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Celia Birtwell talks to ELLE about Uniqlo

By Emma Sells

‘I’m actually fairly critical of my work but I think the way they’ve put it together, I couldn’t have done it better myself, ‘ the undisputed queen of prints, Celia Birtwell, told us this morning of her new collection for Uniqlo. We couldn’t agree more - it’s amazing. Trust us.

Eight years after her sell-out collection for Topshop introduced her to a brand new generation of fashion fans, the iconic textile designer is set to return to the high street once again. Celia has picked favourite prints from her extensive archive of designs and compiled them with new offerings and prints that have previously only been used for her interiors collections.

Once handed over to Uniqlo, the high street team set about splashing the florals, palm trees, cats and beasties over a whole host of pieces – we’re not just talking t-shirts here. Easy shirt dresses, pretty button-up blouses with matching palazzo pants, vibrantly printed jeans and, yes, jersey separates too, have all been given the Birtwell treatment. ‘I think they’re fun,’ she says of the results, ‘and I think the collection is fun. They’re cheap and cheerful in a way that is accessible for everyone and I’ve been really impressed by the quality.’

The designer was on hand this morning to run us through her favourite pieces (she’s particularly proud of the monochrome outfit). And amidst the backdrop of colour and pattern she was dressed head to toe in black. Her usual ensemble, we asked? ‘Well I do wear stripes quite a lot but I’ve only got one smart suit and that what I’ve got on! I do wear my own pieces occasionally but I have an attitude towards wearing too many prints, I don’t know what it is, it’s like when you’re a carpenter but you don’t have any bookshelves at home, that’s how I am.’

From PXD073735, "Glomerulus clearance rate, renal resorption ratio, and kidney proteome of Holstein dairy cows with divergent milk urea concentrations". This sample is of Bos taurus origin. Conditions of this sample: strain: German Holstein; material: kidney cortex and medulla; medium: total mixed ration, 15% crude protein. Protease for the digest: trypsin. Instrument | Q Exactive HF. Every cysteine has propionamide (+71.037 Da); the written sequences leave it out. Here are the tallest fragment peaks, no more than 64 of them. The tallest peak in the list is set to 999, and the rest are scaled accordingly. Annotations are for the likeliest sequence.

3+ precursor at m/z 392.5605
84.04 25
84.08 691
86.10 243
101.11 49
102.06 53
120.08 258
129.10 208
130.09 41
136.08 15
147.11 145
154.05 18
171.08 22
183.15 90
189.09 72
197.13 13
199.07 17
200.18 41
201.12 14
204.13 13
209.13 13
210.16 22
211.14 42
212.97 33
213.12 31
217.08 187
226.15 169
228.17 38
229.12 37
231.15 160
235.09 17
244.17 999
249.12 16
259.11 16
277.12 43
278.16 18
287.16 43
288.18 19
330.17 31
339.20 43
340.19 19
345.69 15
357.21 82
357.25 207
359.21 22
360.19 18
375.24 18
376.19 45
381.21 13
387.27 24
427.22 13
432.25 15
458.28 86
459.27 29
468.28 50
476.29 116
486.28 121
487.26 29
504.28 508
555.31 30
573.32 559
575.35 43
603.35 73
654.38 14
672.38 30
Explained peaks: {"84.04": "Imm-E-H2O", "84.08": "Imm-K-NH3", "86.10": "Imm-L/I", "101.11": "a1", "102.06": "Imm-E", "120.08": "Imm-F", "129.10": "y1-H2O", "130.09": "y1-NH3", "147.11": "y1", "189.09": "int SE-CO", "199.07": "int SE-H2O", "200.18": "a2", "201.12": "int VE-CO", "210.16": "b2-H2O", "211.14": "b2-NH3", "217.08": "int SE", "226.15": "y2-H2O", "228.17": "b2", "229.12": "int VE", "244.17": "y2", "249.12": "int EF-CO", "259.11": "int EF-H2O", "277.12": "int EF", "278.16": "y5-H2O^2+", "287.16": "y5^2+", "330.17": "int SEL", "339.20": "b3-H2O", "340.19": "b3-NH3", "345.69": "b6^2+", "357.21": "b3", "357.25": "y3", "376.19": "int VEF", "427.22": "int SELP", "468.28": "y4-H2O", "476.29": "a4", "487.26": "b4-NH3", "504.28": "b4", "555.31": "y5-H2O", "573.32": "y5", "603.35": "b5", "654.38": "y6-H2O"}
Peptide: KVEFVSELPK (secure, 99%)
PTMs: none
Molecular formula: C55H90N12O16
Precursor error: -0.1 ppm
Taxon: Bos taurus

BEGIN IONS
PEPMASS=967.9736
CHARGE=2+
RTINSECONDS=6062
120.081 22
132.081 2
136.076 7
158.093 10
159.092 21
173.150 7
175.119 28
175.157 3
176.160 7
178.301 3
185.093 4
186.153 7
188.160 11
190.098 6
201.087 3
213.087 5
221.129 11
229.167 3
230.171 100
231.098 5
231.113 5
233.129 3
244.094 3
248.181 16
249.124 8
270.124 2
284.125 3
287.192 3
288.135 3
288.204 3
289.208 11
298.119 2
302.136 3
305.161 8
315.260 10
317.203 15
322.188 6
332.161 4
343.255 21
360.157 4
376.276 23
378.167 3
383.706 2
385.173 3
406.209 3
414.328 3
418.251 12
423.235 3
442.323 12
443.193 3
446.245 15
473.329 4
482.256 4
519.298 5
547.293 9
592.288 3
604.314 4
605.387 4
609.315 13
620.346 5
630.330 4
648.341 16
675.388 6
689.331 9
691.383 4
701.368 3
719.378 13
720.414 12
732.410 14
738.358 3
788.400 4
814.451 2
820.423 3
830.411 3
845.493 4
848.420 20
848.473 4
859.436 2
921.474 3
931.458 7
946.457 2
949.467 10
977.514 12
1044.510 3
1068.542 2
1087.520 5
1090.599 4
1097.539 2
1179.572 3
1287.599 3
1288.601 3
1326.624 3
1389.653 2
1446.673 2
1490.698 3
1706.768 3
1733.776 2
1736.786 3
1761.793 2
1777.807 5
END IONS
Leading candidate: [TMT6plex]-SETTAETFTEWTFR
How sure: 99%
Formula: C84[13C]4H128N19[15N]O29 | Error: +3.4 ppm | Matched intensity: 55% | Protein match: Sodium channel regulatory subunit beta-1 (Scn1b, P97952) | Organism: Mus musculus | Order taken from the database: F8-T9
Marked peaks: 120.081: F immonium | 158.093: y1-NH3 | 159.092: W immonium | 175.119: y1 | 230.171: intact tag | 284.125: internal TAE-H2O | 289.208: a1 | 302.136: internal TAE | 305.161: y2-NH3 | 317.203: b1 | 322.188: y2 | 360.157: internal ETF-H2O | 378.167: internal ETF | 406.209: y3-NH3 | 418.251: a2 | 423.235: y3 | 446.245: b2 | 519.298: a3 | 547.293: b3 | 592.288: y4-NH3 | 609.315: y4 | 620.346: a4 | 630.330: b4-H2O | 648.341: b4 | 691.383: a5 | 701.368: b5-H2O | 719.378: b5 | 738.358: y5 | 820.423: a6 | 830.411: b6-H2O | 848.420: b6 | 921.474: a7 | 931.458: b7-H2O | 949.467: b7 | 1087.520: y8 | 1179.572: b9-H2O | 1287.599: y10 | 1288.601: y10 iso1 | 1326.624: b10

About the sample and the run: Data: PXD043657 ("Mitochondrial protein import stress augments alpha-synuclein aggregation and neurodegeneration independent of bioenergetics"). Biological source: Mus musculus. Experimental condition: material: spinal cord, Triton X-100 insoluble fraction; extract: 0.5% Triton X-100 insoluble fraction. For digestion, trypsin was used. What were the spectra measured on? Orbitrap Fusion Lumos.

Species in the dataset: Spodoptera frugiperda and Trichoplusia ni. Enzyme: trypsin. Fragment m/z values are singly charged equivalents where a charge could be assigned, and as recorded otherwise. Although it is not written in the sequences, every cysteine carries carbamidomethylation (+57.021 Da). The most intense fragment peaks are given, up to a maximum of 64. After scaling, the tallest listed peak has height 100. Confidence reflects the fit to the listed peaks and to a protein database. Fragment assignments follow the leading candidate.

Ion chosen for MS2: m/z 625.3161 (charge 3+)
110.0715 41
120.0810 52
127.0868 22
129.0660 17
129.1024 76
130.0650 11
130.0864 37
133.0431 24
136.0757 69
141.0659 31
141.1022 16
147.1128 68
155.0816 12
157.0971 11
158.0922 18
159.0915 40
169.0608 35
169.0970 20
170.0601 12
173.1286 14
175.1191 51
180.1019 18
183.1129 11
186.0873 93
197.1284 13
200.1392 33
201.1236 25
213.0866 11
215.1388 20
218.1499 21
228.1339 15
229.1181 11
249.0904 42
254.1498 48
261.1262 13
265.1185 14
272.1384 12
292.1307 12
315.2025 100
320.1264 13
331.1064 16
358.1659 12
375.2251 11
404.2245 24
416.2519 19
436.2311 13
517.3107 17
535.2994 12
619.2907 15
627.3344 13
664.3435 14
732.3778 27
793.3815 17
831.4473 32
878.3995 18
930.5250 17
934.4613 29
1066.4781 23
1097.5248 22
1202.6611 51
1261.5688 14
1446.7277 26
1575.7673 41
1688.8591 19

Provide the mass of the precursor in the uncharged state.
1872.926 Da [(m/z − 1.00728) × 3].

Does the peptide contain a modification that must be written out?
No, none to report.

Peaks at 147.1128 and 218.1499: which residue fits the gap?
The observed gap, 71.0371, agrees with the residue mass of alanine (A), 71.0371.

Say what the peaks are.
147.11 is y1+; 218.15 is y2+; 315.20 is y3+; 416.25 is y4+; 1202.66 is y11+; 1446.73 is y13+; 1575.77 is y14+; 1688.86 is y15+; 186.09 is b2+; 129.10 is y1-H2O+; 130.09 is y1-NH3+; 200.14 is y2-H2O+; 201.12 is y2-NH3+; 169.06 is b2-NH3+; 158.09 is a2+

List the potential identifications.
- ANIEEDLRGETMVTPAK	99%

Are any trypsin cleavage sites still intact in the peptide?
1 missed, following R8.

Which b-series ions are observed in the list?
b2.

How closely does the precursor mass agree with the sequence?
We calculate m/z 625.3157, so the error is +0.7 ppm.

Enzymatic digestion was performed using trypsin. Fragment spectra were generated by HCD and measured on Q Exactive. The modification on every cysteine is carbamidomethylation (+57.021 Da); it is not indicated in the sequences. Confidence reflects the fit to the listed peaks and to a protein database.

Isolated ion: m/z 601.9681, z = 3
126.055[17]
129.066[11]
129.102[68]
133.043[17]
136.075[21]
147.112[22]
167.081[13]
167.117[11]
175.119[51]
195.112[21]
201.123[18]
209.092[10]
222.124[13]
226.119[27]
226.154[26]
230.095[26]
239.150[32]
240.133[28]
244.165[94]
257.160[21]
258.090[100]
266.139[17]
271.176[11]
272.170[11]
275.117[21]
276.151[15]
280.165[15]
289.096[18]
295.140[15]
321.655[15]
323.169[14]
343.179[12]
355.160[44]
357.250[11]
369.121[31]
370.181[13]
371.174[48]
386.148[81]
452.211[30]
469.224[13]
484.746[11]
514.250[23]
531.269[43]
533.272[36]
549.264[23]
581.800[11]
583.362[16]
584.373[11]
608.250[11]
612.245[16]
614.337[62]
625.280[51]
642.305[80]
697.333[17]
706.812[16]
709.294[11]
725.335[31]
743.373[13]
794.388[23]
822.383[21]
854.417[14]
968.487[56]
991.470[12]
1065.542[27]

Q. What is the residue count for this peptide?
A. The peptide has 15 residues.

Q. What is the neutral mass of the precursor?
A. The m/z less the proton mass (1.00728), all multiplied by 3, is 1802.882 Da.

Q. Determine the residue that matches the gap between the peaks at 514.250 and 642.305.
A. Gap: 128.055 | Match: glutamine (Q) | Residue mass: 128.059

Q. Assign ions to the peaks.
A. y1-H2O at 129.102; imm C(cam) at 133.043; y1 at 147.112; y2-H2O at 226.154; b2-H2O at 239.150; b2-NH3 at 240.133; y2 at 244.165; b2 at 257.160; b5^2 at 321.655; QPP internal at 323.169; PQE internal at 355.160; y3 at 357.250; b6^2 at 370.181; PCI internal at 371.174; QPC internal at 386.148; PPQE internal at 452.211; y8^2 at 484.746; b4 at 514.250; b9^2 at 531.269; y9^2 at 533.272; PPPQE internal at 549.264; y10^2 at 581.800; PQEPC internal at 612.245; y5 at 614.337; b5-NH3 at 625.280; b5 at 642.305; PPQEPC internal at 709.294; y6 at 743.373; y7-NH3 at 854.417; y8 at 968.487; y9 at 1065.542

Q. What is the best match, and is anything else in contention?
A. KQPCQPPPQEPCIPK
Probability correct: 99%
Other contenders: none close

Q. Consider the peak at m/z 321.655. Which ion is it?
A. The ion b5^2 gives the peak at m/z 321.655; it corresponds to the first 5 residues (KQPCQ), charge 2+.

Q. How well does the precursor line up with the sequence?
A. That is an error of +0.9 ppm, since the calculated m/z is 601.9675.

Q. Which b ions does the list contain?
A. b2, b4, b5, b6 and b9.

The designer’s illustrative prints have been a fashion favourite ever since she first started adding them to dresses designed by Ossie Clark back in the sixties, but, more than 40 years later, she’s still designing new prints. ‘I haven’t stopped you see,’ she tells us, ‘I’m not just an archivist. I still enjoy it, it’s what I do best and if you get praise and people like what you do, it’s nice isn’t it? I get a bit fed up with people saying ‘Oh it’s an archive collection’ because I think that means you stopped working in the seventies so I do readdress that each time and say no, I’ve never stopped really, I’m always thinking of something new to do.’

We're keeping our fingers crossed that that means a follow-up collection is in the pipeline.

The collection will hit stores on 21 March, with prices starting from £9.99.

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